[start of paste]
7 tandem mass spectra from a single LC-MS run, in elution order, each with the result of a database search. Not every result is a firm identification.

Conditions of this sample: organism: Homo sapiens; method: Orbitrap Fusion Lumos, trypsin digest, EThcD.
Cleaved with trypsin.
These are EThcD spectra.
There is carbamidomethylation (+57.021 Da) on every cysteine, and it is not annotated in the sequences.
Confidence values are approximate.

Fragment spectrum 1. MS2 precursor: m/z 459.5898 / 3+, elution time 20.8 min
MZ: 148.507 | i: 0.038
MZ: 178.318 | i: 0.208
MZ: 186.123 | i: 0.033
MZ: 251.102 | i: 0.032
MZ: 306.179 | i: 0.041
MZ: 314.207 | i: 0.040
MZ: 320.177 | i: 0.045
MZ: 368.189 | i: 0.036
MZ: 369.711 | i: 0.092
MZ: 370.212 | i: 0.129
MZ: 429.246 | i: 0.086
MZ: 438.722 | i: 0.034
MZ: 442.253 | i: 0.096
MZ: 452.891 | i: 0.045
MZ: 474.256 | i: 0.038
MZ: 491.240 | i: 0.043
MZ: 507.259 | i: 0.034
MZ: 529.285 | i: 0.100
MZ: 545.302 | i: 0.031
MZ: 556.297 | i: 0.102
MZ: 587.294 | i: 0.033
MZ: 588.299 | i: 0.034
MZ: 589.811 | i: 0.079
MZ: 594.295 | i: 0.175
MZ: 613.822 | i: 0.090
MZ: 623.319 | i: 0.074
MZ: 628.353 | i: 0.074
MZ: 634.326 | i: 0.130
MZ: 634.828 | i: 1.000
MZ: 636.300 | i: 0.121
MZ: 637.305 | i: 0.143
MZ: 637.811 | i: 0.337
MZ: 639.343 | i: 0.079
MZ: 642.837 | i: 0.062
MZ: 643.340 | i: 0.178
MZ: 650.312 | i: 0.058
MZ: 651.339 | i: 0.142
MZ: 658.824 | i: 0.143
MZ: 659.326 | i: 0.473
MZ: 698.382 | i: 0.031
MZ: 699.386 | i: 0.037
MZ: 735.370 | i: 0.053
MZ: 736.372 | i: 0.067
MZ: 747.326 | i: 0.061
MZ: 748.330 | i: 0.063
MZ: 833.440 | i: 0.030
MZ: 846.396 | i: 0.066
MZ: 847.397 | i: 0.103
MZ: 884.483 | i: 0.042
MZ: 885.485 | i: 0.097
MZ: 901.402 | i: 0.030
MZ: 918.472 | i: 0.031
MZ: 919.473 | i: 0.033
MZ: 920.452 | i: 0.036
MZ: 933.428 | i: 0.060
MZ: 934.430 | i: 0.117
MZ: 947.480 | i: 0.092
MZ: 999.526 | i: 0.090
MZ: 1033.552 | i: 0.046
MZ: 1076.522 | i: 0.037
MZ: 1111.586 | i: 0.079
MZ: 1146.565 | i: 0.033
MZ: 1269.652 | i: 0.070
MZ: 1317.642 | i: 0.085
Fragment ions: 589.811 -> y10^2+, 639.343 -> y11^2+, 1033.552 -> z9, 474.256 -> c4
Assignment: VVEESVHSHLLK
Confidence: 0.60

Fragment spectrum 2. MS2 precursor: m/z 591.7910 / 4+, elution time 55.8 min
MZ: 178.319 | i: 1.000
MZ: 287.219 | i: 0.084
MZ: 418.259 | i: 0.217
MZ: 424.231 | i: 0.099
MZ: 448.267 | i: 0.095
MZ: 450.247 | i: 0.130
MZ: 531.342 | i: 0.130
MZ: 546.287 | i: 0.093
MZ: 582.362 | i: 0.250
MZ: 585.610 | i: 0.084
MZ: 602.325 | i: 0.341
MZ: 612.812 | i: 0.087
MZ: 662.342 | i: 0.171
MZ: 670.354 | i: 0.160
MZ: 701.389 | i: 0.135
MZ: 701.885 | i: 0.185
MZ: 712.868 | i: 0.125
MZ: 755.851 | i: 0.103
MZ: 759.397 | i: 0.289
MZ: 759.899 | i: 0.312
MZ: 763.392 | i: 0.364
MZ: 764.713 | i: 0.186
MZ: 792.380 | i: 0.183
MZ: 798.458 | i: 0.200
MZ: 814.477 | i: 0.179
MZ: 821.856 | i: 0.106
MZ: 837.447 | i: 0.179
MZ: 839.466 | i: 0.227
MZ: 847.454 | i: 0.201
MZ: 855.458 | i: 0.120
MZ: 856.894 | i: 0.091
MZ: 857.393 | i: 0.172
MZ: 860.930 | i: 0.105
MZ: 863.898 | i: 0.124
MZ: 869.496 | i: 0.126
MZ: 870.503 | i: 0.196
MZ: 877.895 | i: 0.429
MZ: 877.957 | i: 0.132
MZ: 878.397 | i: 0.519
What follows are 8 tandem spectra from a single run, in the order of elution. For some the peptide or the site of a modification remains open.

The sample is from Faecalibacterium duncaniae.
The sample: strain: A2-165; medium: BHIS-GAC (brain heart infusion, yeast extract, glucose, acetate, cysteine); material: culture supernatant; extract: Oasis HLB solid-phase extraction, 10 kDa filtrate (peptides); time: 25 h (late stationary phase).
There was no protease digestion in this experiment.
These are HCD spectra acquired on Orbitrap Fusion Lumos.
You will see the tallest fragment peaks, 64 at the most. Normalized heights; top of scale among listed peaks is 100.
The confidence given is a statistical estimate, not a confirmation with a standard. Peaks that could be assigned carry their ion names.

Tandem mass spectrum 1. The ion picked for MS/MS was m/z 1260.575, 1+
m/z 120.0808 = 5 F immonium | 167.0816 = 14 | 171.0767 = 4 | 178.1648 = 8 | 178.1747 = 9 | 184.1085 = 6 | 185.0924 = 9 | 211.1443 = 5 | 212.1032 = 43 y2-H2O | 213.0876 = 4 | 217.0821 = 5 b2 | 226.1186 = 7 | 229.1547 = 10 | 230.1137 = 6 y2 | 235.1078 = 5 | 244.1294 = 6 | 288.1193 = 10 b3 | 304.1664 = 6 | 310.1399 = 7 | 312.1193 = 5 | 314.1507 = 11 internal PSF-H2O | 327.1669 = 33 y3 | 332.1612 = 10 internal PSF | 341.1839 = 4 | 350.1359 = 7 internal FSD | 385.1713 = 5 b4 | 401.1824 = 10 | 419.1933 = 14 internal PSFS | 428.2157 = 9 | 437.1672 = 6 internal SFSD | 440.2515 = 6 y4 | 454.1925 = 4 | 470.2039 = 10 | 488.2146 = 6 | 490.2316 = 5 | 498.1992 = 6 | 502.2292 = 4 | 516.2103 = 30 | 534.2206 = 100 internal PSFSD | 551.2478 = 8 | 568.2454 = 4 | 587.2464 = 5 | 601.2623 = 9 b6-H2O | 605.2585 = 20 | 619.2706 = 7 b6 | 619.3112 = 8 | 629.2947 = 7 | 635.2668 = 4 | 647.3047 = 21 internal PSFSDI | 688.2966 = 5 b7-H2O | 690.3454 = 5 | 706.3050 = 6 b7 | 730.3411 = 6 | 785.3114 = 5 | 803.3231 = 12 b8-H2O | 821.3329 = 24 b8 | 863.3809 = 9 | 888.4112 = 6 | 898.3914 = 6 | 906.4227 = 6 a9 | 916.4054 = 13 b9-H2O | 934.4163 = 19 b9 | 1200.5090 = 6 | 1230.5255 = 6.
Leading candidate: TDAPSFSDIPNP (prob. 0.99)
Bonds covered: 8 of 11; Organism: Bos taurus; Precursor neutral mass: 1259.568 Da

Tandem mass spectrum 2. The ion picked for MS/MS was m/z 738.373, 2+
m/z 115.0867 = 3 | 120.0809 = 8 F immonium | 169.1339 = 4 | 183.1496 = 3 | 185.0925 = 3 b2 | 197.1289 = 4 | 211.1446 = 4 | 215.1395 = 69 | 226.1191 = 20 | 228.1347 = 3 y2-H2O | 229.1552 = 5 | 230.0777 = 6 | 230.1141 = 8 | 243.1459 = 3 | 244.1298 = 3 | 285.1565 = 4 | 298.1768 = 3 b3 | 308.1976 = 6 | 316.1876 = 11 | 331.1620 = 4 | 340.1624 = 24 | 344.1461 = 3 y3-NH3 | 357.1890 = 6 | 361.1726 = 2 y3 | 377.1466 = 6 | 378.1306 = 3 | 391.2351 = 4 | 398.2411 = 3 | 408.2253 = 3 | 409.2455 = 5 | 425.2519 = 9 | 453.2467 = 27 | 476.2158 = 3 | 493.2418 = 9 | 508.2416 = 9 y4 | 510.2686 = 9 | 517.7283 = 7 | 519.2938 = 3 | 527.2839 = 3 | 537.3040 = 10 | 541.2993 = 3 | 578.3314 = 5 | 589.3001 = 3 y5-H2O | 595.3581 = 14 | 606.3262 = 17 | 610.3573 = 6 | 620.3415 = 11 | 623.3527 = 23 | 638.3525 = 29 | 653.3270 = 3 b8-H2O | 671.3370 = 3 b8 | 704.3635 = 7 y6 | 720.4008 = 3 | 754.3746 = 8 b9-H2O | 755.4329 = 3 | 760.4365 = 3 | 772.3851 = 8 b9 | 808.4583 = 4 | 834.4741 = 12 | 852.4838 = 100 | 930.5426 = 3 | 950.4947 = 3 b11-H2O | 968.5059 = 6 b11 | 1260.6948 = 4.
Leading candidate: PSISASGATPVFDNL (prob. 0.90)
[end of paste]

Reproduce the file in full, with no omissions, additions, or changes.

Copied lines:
7 tandem mass spectra from a single LC-MS run, in elution order, each with the result of a database search. Not every result is a firm identification.

Conditions of this sample: organism: Homo sapiens; method: Orbitrap Fusion Lumos, trypsin digest, EThcD.
Cleaved with trypsin.
These are EThcD spectra.
There is carbamidomethylation (+57.021 Da) on every cysteine, and it is not annotated in the sequences.
Confidence values are approximate.

Fragment spectrum 1. MS2 precursor: m/z 459.5898 / 3+, elution time 20.8 min
MZ: 148.507 | i: 0.038
MZ: 178.318 | i: 0.208
MZ: 186.123 | i: 0.033
MZ: 251.102 | i: 0.032
MZ: 306.179 | i: 0.041
MZ: 314.207 | i: 0.040
MZ: 320.177 | i: 0.045
MZ: 368.189 | i: 0.036
MZ: 369.711 | i: 0.092
MZ: 370.212 | i: 0.129
MZ: 429.246 | i: 0.086
MZ: 438.722 | i: 0.034
MZ: 442.253 | i: 0.096
MZ: 452.891 | i: 0.045
MZ: 474.256 | i: 0.038
MZ: 491.240 | i: 0.043
MZ: 507.259 | i: 0.034
MZ: 529.285 | i: 0.100
MZ: 545.302 | i: 0.031
MZ: 556.297 | i: 0.102
MZ: 587.294 | i: 0.033
MZ: 588.299 | i: 0.034
MZ: 589.811 | i: 0.079
MZ: 594.295 | i: 0.175
MZ: 613.822 | i: 0.090
MZ: 623.319 | i: 0.074
MZ: 628.353 | i: 0.074
MZ: 634.326 | i: 0.130
MZ: 634.828 | i: 1.000
MZ: 636.300 | i: 0.121
MZ: 637.305 | i: 0.143
MZ: 637.811 | i: 0.337
MZ: 639.343 | i: 0.079
MZ: 642.837 | i: 0.062
MZ: 643.340 | i: 0.178
MZ: 650.312 | i: 0.058
MZ: 651.339 | i: 0.142
MZ: 658.824 | i: 0.143
MZ: 659.326 | i: 0.473
MZ: 698.382 | i: 0.031
MZ: 699.386 | i: 0.037
MZ: 735.370 | i: 0.053
MZ: 736.372 | i: 0.067
MZ: 747.326 | i: 0.061
MZ: 748.330 | i: 0.063
MZ: 833.440 | i: 0.030
MZ: 846.396 | i: 0.066
MZ: 847.397 | i: 0.103
MZ: 884.483 | i: 0.042
MZ: 885.485 | i: 0.097
MZ: 901.402 | i: 0.030
MZ: 918.472 | i: 0.031
MZ: 919.473 | i: 0.033
MZ: 920.452 | i: 0.036
MZ: 933.428 | i: 0.060
MZ: 934.430 | i: 0.117
MZ: 947.480 | i: 0.092
MZ: 999.526 | i: 0.090
MZ: 1033.552 | i: 0.046
MZ: 1076.522 | i: 0.037
MZ: 1111.586 | i: 0.079
MZ: 1146.565 | i: 0.033
MZ: 1269.652 | i: 0.070
MZ: 1317.642 | i: 0.085
Fragment ions: 589.811 -> y10^2+, 639.343 -> y11^2+, 1033.552 -> z9, 474.256 -> c4
Assignment: VVEESVHSHLLK
Confidence: 0.60

Fragment spectrum 2. MS2 precursor: m/z 591.7910 / 4+, elution time 55.8 min
MZ: 178.319 | i: 1.000
MZ: 287.219 | i: 0.084
MZ: 418.259 | i: 0.217
MZ: 424.231 | i: 0.099
MZ: 448.267 | i: 0.095
MZ: 450.247 | i: 0.130
MZ: 531.342 | i: 0.130
MZ: 546.287 | i: 0.093
MZ: 582.362 | i: 0.250
MZ: 585.610 | i: 0.084
MZ: 602.325 | i: 0.341
MZ: 612.812 | i: 0.087
MZ: 662.342 | i: 0.171
MZ: 670.354 | i: 0.160
MZ: 701.389 | i: 0.135
MZ: 701.885 | i: 0.185
MZ: 712.868 | i: 0.125
MZ: 755.851 | i: 0.103
MZ: 759.397 | i: 0.289
MZ: 759.899 | i: 0.312
MZ: 763.392 | i: 0.364
MZ: 764.713 | i: 0.186
MZ: 792.380 | i: 0.183
MZ: 798.458 | i: 0.200
MZ: 814.477 | i: 0.179
MZ: 821.856 | i: 0.106
MZ: 837.447 | i: 0.179
MZ: 839.466 | i: 0.227
MZ: 847.454 | i: 0.201
MZ: 855.458 | i: 0.120
MZ: 856.894 | i: 0.091
MZ: 857.393 | i: 0.172
MZ: 860.930 | i: 0.105
MZ: 863.898 | i: 0.124
MZ: 869.496 | i: 0.126
MZ: 870.503 | i: 0.196
MZ: 877.895 | i: 0.429
MZ: 877.957 | i: 0.132
MZ: 878.397 | i: 0.519
What follows are 8 tandem spectra from a single run, in the order of elution. For some the peptide or the site of a modification remains open.

The sample is from Faecalibacterium duncaniae.
The sample: strain: A2-165; medium: BHIS-GAC (brain heart infusion, yeast extract, glucose, acetate, cysteine); material: culture supernatant; extract: Oasis HLB solid-phase extraction, 10 kDa filtrate (peptides); time: 25 h (late stationary phase).
There was no protease digestion in this experiment.
These are HCD spectra acquired on Orbitrap Fusion Lumos.
You will see the tallest fragment peaks, 64 at the most. Normalized heights; top of scale among listed peaks is 100.
The confidence given is a statistical estimate, not a confirmation with a standard. Peaks that could be assigned carry their ion names.

Tandem mass spectrum 1. The ion picked for MS/MS was m/z 1260.575, 1+
m/z 120.0808 = 5 F immonium | 167.0816 = 14 | 171.0767 = 4 | 178.1648 = 8 | 178.1747 = 9 | 184.1085 = 6 | 185.0924 = 9 | 211.1443 = 5 | 212.1032 = 43 y2-H2O | 213.0876 = 4 | 217.0821 = 5 b2 | 226.1186 = 7 | 229.1547 = 10 | 230.1137 = 6 y2 | 235.1078 = 5 | 244.1294 = 6 | 288.1193 = 10 b3 | 304.1664 = 6 | 310.1399 = 7 | 312.1193 = 5 | 314.1507 = 11 internal PSF-H2O | 327.1669 = 33 y3 | 332.1612 = 10 internal PSF | 341.1839 = 4 | 350.1359 = 7 internal FSD | 385.1713 = 5 b4 | 401.1824 = 10 | 419.1933 = 14 internal PSFS | 428.2157 = 9 | 437.1672 = 6 internal SFSD | 440.2515 = 6 y4 | 454.1925 = 4 | 470.2039 = 10 | 488.2146 = 6 | 490.2316 = 5 | 498.1992 = 6 | 502.2292 = 4 | 516.2103 = 30 | 534.2206 = 100 internal PSFSD | 551.2478 = 8 | 568.2454 = 4 | 587.2464 = 5 | 601.2623 = 9 b6-H2O | 605.2585 = 20 | 619.2706 = 7 b6 | 619.3112 = 8 | 629.2947 = 7 | 635.2668 = 4 | 647.3047 = 21 internal PSFSDI | 688.2966 = 5 b7-H2O | 690.3454 = 5 | 706.3050 = 6 b7 | 730.3411 = 6 | 785.3114 = 5 | 803.3231 = 12 b8-H2O | 821.3329 = 24 b8 | 863.3809 = 9 | 888.4112 = 6 | 898.3914 = 6 | 906.4227 = 6 a9 | 916.4054 = 13 b9-H2O | 934.4163 = 19 b9 | 1200.5090 = 6 | 1230.5255 = 6.
Leading candidate: TDAPSFSDIPNP (prob. 0.99)
Bonds covered: 8 of 11; Organism: Bos taurus; Precursor neutral mass: 1259.568 Da

Tandem mass spectrum 2. The ion picked for MS/MS was m/z 738.373, 2+
m/z 115.0867 = 3 | 120.0809 = 8 F immonium | 169.1339 = 4 | 183.1496 = 3 | 185.0925 = 3 b2 | 197.1289 = 4 | 211.1446 = 4 | 215.1395 = 69 | 226.1191 = 20 | 228.1347 = 3 y2-H2O | 229.1552 = 5 | 230.0777 = 6 | 230.1141 = 8 | 243.1459 = 3 | 244.1298 = 3 | 285.1565 = 4 | 298.1768 = 3 b3 | 308.1976 = 6 | 316.1876 = 11 | 331.1620 = 4 | 340.1624 = 24 | 344.1461 = 3 y3-NH3 | 357.1890 = 6 | 361.1726 = 2 y3 | 377.1466 = 6 | 378.1306 = 3 | 391.2351 = 4 | 398.2411 = 3 | 408.2253 = 3 | 409.2455 = 5 | 425.2519 = 9 | 453.2467 = 27 | 476.2158 = 3 | 493.2418 = 9 | 508.2416 = 9 y4 | 510.2686 = 9 | 517.7283 = 7 | 519.2938 = 3 | 527.2839 = 3 | 537.3040 = 10 | 541.2993 = 3 | 578.3314 = 5 | 589.3001 = 3 y5-H2O | 595.3581 = 14 | 606.3262 = 17 | 610.3573 = 6 | 620.3415 = 11 | 623.3527 = 23 | 638.3525 = 29 | 653.3270 = 3 b8-H2O | 671.3370 = 3 b8 | 704.3635 = 7 y6 | 720.4008 = 3 | 754.3746 = 8 b9-H2O | 755.4329 = 3 | 760.4365 = 3 | 772.3851 = 8 b9 | 808.4583 = 4 | 834.4741 = 12 | 852.4838 = 100 | 930.5426 = 3 | 950.4947 = 3 b11-H2O | 968.5059 = 6 b11 | 1260.6948 = 4.
Leading candidate: PSISASGATPVFDNL (prob. 0.90)